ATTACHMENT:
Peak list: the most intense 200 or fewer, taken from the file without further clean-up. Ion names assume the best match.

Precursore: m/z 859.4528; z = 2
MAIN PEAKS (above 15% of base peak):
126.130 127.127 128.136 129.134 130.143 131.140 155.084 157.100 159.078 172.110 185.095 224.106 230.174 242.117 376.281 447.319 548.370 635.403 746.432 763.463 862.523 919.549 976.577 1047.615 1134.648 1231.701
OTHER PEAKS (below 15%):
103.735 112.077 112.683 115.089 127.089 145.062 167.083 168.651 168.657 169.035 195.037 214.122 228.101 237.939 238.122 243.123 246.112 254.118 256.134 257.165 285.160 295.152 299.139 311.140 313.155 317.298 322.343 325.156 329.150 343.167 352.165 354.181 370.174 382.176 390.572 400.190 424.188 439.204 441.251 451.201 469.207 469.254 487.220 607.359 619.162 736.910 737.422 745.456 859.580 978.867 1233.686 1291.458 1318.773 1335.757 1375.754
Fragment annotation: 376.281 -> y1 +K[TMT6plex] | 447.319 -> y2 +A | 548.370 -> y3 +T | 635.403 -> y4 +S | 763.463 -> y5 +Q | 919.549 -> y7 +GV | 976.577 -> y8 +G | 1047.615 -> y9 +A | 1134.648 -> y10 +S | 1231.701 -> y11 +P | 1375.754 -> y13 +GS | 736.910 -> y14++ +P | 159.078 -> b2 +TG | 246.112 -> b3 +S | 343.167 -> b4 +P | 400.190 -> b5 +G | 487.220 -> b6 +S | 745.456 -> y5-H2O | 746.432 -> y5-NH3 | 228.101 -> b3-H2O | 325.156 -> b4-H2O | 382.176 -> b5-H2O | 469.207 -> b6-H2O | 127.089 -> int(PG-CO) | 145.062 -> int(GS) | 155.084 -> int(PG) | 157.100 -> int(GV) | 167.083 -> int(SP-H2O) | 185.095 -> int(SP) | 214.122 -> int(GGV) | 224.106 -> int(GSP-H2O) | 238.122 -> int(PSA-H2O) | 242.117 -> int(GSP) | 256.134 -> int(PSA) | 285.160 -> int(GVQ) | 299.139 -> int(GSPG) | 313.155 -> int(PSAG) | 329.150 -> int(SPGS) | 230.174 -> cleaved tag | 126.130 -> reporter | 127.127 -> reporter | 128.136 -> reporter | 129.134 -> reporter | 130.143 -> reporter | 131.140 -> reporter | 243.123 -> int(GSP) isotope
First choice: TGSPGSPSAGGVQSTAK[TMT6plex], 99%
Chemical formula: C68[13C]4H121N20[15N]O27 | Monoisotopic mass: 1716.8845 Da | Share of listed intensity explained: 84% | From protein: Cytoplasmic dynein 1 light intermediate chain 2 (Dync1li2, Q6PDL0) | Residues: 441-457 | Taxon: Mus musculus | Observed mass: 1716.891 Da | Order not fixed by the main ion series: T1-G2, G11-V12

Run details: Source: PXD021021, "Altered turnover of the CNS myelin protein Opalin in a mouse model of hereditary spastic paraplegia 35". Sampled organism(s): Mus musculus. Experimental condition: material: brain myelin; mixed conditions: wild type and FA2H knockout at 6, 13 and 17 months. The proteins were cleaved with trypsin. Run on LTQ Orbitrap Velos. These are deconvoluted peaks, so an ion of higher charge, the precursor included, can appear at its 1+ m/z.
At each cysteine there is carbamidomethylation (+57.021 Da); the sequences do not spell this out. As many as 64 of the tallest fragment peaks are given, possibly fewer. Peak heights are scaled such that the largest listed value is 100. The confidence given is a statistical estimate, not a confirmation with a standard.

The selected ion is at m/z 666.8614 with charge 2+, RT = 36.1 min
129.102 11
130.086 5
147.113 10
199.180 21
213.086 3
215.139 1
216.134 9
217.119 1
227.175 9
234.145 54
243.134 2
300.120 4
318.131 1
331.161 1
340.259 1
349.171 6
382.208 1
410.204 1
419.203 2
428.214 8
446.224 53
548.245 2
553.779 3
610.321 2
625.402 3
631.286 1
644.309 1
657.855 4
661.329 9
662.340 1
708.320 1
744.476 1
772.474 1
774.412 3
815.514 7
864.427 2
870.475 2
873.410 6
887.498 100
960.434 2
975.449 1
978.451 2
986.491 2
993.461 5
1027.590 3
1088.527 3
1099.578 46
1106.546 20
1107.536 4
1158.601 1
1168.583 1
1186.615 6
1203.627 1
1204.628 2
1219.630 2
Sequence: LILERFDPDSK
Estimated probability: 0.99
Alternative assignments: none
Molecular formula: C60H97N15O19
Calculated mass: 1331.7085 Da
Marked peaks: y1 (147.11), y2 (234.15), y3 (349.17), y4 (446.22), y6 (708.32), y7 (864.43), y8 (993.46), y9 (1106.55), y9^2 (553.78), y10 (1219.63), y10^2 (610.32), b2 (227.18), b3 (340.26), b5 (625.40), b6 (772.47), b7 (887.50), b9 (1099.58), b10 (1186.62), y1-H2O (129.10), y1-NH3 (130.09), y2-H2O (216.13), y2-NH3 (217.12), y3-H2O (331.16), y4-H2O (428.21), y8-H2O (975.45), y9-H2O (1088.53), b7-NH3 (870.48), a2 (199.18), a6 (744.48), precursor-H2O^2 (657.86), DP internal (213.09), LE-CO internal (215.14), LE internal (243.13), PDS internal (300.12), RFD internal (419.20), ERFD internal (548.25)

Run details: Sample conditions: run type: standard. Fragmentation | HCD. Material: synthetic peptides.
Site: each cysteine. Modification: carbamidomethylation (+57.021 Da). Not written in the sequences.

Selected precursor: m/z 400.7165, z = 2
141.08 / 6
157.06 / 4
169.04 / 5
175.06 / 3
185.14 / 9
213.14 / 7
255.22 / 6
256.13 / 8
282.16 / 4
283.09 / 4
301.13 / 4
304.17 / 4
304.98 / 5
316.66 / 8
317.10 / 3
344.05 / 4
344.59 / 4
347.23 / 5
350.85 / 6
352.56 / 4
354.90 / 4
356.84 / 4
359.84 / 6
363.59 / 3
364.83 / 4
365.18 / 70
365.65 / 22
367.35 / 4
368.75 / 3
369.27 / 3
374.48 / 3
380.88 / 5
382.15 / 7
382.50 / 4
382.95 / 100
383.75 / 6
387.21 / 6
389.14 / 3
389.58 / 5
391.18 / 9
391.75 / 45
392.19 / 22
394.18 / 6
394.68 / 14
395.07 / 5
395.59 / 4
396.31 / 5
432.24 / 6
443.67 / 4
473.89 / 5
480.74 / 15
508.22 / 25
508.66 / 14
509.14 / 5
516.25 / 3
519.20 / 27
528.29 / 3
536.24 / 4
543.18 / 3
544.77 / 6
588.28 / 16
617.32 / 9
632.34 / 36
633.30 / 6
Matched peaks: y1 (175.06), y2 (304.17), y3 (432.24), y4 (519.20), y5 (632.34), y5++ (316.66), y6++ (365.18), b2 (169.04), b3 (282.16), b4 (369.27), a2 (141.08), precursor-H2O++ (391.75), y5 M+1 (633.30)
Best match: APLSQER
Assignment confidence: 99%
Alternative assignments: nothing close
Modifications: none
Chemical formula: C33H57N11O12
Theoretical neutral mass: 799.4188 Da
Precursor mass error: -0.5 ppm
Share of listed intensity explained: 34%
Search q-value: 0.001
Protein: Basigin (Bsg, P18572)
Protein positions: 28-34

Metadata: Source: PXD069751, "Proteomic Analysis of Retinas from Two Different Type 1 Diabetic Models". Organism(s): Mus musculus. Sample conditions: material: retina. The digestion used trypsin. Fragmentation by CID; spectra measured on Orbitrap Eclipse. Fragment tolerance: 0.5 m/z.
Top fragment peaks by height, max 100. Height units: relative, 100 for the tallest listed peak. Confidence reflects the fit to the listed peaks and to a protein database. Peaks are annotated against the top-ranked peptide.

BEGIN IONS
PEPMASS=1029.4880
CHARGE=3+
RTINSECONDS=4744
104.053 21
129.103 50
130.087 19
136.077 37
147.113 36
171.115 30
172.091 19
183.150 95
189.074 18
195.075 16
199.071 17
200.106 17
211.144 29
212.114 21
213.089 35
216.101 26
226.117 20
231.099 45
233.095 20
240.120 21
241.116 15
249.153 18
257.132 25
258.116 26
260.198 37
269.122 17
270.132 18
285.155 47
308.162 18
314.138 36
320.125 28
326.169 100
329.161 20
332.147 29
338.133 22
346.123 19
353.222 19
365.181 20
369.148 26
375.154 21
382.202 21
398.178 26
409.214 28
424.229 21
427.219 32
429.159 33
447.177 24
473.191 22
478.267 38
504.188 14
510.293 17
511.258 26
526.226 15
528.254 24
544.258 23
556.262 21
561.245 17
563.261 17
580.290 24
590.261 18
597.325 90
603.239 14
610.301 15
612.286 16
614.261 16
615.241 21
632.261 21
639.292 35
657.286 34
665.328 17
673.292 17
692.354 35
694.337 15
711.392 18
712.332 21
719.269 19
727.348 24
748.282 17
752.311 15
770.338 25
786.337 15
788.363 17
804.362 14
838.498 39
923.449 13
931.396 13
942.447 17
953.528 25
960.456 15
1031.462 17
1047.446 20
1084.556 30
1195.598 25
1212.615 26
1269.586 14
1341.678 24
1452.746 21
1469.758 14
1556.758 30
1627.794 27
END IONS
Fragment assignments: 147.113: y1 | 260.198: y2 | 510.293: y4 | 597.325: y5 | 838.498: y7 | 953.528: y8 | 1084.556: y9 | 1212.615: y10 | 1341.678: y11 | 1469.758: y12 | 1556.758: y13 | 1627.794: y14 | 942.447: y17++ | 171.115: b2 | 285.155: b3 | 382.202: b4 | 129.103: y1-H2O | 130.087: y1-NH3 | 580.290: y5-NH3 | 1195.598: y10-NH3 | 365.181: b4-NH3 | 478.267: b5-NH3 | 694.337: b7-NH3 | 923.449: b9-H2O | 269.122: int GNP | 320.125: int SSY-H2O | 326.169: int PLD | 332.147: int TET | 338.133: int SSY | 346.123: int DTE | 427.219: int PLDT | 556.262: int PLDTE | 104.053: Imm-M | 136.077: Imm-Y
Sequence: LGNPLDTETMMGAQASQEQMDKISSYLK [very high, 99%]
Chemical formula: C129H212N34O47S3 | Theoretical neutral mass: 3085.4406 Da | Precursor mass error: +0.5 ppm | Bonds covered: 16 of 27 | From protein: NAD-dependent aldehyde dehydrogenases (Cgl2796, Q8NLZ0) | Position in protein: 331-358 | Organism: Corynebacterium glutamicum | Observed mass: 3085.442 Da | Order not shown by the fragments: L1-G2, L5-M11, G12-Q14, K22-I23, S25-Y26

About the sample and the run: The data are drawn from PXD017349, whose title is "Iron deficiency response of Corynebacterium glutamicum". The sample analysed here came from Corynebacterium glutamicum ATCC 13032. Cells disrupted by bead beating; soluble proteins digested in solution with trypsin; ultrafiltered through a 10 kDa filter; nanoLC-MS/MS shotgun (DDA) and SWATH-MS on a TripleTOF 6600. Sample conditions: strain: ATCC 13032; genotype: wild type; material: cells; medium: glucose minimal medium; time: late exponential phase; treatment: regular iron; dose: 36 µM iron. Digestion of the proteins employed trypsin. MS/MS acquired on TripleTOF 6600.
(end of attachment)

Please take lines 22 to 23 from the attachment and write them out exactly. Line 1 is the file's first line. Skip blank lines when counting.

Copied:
234.145 54
243.134 2